Google has a neat option for their engineers within their organization – they can spend 20% of their time each week on projects not related to their job descriptions. This could be anything from tweaking something that they noticed wasn’t working properly, or starting a new project altogether. From my standpoint, it would seem that this allows people to remain engaged, develop new skills, and have people constantly on the look-out for projects to be engaged in.
I find that in the public service, especially in the context of renewal, you often see things that you say to yourself, “I would LOVE to be involved in that! If only I had the time/I was allowed to…”. While there are some high quality managers who allow their employees to become engaged in these initiatives/projects, there others are who believe that if it’s not in your job description, you shouldn’t even consider participation.
In an era where interdepartmental coordination/collaboration isn’t just a ‘nice-to-have’, but a business imperative, we need to figure out how to get those with the motivation involved in interdepartmental projects. Similar to google, allowing public servants to take some of their time each week to work on other projects has an inherent value in providing professional development opportunities through networking, learning a new policy area, etc.
This is where SPARK comes in.
The two main objectives of the program are to:
- Better align the intellectual capacities of students and professors in academia with the public administration and public policy research needs of the federal Public Service; and
- Provide high-performing students the possibility of being considered for future positions in the federal Public Service.
Under SPARK, selected graduate students will be paid for research projects in areas of public administration and public policy, gain knowledge and experience addressing practical, real-life issues, and can potentially be hired into an indeterminate position upon graduation. Further, working with a professor in a supervisory role, students will be able to carry out research from their current location.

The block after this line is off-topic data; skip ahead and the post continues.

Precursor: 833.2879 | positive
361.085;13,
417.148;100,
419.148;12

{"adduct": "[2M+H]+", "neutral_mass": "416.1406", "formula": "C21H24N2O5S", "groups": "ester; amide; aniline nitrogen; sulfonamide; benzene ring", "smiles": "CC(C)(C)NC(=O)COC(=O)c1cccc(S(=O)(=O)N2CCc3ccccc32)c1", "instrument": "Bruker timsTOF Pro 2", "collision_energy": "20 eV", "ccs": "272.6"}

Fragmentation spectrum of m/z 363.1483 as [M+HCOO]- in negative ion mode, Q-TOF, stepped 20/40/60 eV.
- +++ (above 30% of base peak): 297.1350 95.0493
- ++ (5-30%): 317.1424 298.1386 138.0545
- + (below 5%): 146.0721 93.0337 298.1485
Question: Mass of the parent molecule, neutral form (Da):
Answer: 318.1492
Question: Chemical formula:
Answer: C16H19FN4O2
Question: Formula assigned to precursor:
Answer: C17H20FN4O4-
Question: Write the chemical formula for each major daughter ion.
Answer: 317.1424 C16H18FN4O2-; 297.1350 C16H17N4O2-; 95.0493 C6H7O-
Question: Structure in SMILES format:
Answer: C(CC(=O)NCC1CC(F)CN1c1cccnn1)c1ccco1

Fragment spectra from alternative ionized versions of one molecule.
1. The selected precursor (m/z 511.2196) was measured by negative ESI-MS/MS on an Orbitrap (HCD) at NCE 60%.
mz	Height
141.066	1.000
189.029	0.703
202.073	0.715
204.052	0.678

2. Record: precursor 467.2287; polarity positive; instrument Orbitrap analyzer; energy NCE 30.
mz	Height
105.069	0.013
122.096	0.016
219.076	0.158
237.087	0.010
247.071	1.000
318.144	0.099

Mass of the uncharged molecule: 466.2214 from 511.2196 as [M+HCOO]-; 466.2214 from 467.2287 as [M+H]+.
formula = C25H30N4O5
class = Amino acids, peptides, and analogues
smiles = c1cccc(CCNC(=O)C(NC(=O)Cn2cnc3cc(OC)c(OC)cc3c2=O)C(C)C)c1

I love the idea. Students essentially get a bursary for providing a research report on a particular topic. Departments send out job advertisements through jobs.gc.ca, and students need to have a professor to supervise their work. I think there is a way to expand this model to public servants.
While there are assignment programs, and the occassional week-long course, I find professional development/learning to be lacking as a systematic feature of the public service. By that, I mean that if you have a good manager (and I have been fortunate to have fantastic managers thus far), you’ll likely get the opportuntity for professional development. Having a system that is dependant on the good will of managers, though, doesn’t provide the type of systematic opportunities that I think will be necessary as we move forward. You can’t learn interdepartmental collaboration in a 3 day course.
There is the occassional opportunity for intedepartmental work, where people are approached/allowed to be part of interdepartmental efforts (I’m thinking here of GCconnex and GCpedia), but I think we need to go broader to make this systematic.
PSPARK (Public Servants Providing Aligned Research and Knowledge)
Admittedly, the acronym needs work.
The major udnerlying assumption for what I’m about to propose is:
Every department has “nice-to-have” projects that they think need to happen:
- These projects sometime require expertise/experience from other departments
- These projects likely exist at levels where they need a lot of intradepartmental coordination to do appropriately
- Other departments likely have similar projects that they want to do, or have already completed
Under PSPARK, individual departments (or, in an ideal world, a collective group of departments) could post one of their ‘nice-to-have’ projects. This would need to include a few key pieces of information:
- Overall goal of project
- Total person-hours needed/week, for a specified period
- Expertise needed (Policy people? Computer types?)
Public servants from across the GoC could then apply to the project. Rather than get paid like those in the SPARK project, this would be a professional development opportuntity (ideally, part of the learning plan). Instead of paying to participate in the program (like we would for other courses), we would pay in ‘hours’ authorized through our learning plans.
This program would encourage innovation, allow for those motivated to work on projects to come forward and develop new skill sets, while also benefiting departments. The projects, interdepartmental in nature, would ideally end up serving a number of departments in the Government.
Of course, as with anything, there are a number of logistical issues around this project – but hey, a guy can dream, can’t he?
PS: Contributing to my thinking on this post, is also this post on GCconnex (internal to GoC only), which outlines how an assignment model could be funded for the development of certain Web 2.0 strategies. Many thanks to @dbast for clearly outlining another approach to take to this type of opportunity in gov to really harness the talent within!